Exposing bigotry: Transgender people deserve privacy
Former President Obama added a new protection for transgender students under Title IX, allowing them to use the bathrooms that matches their gender. In June, however, the Texas Senate passed S.B. 6 in an attempt to prevent transgender Texans from using their logical bathrooms. Ultimately, the bill did not pass, but Lt. Gov. Dan Patrick said he still wants to pass a similar piece of legislation.
This and other efforts are stripping away safety in one of the most private places — the bathroom.
Everywhere, from small towns to large cities, from elementary schools to universities, this debate affects transgender people. Just one example: Mik , a political science and history junior.
Mik , a political science and history junior, a transgend
Mik is a Muslim and has felt that he was a boy since the age of five when he wanted a Power Rangers birthday cake and wanted to play dress-up as a boy.
“Sixth grade to eighth grade, I said I was a lesbian,” Mik said. “That’s usually the transition for most (females to males). It’s ‘I’m a little gay. I’m gay; I’m a lesbian.’ Then, ‘No, I’m transgender.'”
In Mik’s freshman year of high school, he learned about the term transgender from a long-term friend, who is also transgender. By his sophomore year, he came to terms with it. By his senior year, Mik began telling his teachers his preferred name and pronouns. When he came to UH, Mik said people were very accepting.
Many elementary school bathrooms are painted with pink for girl and blue for boys. The enforcement of gender roles through colors and bathrooms can leave children who cannot yet explain they are transgender confused and uncomfortable.
“The bathroom for me growing up was very traumatizing,” Mik says. “I feel like I belonged in the men’s restroom. It’s weird. I felt like I was a guy in the women’s restroom.”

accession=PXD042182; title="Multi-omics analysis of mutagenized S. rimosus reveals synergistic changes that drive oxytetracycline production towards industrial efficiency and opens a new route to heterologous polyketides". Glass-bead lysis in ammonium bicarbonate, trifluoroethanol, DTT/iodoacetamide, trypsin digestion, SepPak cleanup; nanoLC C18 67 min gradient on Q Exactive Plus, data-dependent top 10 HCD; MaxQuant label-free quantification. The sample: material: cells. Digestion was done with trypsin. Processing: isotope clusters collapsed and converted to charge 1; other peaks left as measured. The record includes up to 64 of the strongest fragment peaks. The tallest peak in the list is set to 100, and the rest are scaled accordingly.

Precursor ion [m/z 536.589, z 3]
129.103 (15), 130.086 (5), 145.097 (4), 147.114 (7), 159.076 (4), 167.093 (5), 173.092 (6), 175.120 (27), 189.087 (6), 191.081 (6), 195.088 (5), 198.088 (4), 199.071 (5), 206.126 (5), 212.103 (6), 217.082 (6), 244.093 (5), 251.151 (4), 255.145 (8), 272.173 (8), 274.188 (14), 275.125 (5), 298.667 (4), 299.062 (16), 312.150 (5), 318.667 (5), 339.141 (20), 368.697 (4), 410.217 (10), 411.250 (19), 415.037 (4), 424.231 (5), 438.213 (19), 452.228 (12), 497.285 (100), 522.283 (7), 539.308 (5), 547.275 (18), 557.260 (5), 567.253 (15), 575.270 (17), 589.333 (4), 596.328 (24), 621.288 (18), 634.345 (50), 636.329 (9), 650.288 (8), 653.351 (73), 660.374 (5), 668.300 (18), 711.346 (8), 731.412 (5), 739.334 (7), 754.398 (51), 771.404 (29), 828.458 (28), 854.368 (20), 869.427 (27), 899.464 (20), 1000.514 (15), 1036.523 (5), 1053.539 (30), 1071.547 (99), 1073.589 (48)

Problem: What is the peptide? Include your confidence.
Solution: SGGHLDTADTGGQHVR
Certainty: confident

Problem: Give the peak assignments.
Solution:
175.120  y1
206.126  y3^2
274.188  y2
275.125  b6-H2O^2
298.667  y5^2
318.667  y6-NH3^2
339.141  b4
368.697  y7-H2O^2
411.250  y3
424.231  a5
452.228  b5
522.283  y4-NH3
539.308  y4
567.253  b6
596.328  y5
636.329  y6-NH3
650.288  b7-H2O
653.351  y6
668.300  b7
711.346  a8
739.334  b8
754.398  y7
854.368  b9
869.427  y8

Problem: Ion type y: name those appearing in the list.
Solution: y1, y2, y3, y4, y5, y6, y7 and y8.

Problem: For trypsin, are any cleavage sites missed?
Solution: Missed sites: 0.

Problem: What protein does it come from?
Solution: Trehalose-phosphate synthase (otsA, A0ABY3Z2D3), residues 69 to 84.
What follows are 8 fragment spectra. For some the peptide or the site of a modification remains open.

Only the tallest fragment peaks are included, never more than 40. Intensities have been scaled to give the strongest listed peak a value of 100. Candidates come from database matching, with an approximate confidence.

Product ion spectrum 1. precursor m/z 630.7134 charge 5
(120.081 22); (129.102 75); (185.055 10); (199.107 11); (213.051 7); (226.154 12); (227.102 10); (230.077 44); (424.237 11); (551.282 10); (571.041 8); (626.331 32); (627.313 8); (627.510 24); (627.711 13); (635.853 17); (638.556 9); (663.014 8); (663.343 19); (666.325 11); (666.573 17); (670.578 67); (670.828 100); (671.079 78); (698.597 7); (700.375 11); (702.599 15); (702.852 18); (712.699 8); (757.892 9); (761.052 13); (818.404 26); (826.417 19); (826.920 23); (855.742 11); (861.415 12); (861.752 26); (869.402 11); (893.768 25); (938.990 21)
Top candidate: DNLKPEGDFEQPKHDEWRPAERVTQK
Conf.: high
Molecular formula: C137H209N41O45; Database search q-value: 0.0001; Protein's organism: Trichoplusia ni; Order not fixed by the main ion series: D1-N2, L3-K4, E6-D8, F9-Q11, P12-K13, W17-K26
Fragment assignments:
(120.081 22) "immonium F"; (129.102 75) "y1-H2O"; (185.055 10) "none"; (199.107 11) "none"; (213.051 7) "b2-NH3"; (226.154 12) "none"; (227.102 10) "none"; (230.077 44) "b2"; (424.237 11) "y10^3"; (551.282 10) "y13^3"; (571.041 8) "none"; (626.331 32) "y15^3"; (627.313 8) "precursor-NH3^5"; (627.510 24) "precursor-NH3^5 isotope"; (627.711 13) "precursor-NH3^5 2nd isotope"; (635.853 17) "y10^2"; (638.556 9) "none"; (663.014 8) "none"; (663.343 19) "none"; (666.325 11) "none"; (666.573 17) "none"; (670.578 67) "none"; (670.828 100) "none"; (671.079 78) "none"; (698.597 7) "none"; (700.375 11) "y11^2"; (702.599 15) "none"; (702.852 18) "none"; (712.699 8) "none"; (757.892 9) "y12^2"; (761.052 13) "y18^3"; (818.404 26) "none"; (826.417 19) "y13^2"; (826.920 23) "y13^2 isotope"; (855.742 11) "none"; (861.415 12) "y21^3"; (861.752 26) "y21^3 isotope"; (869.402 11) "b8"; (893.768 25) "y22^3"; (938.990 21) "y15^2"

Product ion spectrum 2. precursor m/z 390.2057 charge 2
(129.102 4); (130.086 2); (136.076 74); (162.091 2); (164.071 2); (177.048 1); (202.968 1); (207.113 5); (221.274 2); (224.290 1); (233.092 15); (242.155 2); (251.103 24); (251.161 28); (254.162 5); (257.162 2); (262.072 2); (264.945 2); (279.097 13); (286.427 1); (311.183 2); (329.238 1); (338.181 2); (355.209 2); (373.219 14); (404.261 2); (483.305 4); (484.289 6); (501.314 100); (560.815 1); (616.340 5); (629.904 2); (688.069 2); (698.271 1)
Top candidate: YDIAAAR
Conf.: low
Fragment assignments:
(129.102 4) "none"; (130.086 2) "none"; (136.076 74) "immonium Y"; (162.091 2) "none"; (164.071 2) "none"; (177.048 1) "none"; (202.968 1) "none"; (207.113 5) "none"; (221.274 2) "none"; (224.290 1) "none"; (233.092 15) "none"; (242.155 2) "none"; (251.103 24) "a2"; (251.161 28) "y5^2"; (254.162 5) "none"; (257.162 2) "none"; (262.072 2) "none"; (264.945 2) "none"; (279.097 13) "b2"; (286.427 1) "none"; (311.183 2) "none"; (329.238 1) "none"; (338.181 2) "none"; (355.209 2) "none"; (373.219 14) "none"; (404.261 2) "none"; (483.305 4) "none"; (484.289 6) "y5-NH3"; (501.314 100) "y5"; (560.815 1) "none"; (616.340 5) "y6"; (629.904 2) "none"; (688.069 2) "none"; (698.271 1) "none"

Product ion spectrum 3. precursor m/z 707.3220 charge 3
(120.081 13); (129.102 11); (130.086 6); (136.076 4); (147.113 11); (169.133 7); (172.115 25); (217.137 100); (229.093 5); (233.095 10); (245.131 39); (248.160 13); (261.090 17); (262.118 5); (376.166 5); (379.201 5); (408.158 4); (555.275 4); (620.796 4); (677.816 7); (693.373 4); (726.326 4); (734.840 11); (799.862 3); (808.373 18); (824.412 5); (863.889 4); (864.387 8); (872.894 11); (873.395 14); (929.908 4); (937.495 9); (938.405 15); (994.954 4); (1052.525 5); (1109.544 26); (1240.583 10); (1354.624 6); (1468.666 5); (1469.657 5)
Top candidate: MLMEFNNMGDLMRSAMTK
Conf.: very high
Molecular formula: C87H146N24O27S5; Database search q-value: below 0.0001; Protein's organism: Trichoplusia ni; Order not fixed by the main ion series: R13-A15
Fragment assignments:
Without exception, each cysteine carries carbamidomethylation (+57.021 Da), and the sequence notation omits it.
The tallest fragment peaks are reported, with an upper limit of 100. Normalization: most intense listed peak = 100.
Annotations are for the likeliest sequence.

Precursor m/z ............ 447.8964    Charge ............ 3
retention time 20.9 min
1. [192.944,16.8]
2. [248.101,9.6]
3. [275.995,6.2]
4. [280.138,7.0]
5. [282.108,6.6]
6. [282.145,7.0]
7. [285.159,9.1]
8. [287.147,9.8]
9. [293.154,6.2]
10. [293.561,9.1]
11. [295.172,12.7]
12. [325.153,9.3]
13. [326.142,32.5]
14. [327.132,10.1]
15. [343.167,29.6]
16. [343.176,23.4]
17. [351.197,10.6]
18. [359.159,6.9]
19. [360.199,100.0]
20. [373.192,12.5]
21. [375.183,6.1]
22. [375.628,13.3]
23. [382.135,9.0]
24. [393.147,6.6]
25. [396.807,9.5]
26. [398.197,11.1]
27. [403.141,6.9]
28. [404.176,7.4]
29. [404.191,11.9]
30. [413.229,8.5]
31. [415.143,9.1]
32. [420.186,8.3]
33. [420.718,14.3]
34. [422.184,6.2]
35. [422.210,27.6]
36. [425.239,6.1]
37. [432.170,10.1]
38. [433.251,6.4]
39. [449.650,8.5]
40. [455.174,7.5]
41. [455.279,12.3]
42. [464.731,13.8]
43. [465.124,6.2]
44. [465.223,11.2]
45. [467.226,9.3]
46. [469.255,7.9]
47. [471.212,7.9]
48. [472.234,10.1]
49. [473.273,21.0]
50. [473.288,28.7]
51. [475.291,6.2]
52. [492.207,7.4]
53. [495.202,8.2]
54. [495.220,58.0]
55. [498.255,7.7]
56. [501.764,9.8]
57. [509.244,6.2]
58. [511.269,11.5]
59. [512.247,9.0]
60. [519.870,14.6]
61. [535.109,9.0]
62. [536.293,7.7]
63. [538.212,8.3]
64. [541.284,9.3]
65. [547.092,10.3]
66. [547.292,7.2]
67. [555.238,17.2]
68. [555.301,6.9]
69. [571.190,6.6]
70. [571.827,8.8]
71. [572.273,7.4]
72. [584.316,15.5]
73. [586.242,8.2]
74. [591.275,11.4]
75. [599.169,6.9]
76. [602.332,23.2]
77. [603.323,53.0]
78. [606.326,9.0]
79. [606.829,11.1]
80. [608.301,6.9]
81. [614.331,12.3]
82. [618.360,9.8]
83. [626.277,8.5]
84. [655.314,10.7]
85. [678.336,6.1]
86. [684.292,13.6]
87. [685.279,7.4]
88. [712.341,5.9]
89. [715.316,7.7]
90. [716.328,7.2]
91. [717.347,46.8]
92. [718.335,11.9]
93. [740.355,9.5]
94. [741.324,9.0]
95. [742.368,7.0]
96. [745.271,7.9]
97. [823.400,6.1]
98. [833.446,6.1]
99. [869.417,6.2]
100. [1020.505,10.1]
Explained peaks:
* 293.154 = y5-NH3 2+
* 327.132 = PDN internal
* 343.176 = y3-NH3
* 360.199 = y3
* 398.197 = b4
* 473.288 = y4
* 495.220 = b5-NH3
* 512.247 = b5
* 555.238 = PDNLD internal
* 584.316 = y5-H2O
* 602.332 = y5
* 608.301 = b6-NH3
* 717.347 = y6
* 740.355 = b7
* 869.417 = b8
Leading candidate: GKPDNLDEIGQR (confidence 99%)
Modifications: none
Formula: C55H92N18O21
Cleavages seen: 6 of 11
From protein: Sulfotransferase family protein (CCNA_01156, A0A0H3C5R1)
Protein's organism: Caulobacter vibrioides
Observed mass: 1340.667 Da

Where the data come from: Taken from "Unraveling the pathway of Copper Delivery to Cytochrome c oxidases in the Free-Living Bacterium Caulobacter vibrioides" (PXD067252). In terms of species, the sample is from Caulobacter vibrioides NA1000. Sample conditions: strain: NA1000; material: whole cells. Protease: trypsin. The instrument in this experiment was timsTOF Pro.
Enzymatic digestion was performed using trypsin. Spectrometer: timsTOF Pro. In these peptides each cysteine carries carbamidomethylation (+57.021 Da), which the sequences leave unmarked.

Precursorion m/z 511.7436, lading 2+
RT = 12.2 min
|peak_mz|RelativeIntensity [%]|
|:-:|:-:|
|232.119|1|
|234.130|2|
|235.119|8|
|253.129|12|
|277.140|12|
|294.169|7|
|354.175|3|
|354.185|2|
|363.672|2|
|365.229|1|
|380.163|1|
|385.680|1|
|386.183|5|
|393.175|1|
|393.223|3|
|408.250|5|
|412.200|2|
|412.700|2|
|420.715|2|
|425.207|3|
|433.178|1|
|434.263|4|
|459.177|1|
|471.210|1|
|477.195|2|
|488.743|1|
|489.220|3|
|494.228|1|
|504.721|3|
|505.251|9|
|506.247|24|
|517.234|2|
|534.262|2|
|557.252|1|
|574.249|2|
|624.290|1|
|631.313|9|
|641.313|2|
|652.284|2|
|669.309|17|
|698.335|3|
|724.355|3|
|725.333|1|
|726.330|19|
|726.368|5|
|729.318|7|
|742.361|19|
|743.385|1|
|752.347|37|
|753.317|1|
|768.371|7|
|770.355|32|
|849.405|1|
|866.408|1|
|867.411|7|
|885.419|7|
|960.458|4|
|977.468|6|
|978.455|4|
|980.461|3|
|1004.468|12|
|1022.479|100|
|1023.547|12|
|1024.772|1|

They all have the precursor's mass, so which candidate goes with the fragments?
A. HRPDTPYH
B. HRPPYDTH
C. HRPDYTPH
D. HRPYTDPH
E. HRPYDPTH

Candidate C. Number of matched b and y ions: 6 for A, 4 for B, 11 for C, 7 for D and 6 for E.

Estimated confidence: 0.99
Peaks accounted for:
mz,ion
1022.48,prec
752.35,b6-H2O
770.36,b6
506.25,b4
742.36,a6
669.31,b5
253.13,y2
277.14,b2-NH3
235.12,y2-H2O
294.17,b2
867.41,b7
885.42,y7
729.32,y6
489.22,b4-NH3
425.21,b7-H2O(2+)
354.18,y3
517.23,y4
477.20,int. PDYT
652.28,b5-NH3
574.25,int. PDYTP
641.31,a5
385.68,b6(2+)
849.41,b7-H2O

As Mik started to transition, he started passing as a man in public. Even though he was not completely out, Mik said he still get weird looks walking into the women’s bathroom presenting as a man.
“I started going to the men’s bathroom and see friends that knew me as a female but wouldn’t say anything and assume that I was transgender,” Mik said.
The Obama Administration extended Title IX, which prohibits sex discrimination in public schools, to protect gender identity. President Donald Trump rescinded the order in February 2017, leaving that power to each state’s discretion.
“By the time it was February, I was already resigned to the fact that he was president, and now would be the time for a social setback,” Mik said.
How to fix it
The rights of transgender people have been added to the growing list of modern civil rights activism. Along with activists’ goals of raising awareness, there is a plan for fixing the issue that goes along with it.
In the case of bathrooms, Mik says there should be more gender-neutral or unisex options. In liberal cities like Portland, Los Angeles, and New York, more gender-neutral bathrooms have been added in public buildings.
“Bathrooms for transgender people who aren’t passing, you let out this sigh of relief,” Mik said. “You can go in and don’t have to worry about if you’re passing enough, or if people are going to look at you weird.”
Mik said that creating bathrooms specifically for transgender people would create division not only among transgender people but in the entire LGBTQ community.
“Bathrooms specifically for transgender people is a lot like segregation,” Mik said. “For someone to use that specific bathroom, it’s like coming out.”
Contacting your senators and local representatives also does a great deal of help.
“If you send enough letters and make enough phone calls, that’s the way to get through to them –even if they’re Republican,” Mik said. “If they see enough support from people under their jurisdiction, they’ll have to listen because — more than their values — politicians care about re-election.”
Even with the S.B. 6 dead and gone, there is still more progress to be made. The continuation of the fight for equality is not over until every marginalized group is tended to and accounted for.
Meanwhile, the cities that acknowledge these oppressed groups will have to lead the way until the rest of the country can catch up.
Opinion Editor Dana C. Jones is a print journalism junior. He can be reached at [email protected]